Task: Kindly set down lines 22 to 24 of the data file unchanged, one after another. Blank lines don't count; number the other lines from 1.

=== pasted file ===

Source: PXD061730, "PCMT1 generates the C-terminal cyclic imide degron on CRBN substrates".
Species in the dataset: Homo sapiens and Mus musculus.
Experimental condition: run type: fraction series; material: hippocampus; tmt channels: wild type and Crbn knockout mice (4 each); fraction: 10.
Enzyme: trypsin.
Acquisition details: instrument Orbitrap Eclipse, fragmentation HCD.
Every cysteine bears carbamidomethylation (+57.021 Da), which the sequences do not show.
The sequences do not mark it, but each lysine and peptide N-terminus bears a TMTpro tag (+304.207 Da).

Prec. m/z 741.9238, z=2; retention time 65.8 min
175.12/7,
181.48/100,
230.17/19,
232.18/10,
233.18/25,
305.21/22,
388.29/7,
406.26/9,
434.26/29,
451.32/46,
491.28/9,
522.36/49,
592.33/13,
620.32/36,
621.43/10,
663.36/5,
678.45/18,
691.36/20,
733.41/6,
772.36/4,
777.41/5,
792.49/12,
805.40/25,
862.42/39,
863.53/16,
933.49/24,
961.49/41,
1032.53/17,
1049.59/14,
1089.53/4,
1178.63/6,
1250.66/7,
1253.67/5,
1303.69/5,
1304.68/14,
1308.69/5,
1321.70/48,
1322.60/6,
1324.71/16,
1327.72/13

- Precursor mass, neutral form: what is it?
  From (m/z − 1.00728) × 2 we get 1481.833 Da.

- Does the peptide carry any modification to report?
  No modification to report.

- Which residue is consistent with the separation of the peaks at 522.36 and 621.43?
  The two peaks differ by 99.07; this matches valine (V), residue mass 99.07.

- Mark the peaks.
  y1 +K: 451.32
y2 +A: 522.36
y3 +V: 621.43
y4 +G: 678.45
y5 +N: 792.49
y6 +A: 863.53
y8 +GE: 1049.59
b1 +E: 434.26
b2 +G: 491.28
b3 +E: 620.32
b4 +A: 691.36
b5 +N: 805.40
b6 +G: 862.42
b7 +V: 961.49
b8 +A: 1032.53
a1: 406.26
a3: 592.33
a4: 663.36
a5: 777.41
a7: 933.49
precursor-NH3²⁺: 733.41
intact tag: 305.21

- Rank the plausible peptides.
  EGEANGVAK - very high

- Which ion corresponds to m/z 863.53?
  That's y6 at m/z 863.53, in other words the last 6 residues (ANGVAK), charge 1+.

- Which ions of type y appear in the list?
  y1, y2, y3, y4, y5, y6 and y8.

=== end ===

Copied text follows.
620.32/36,
621.43/10,
663.36/5,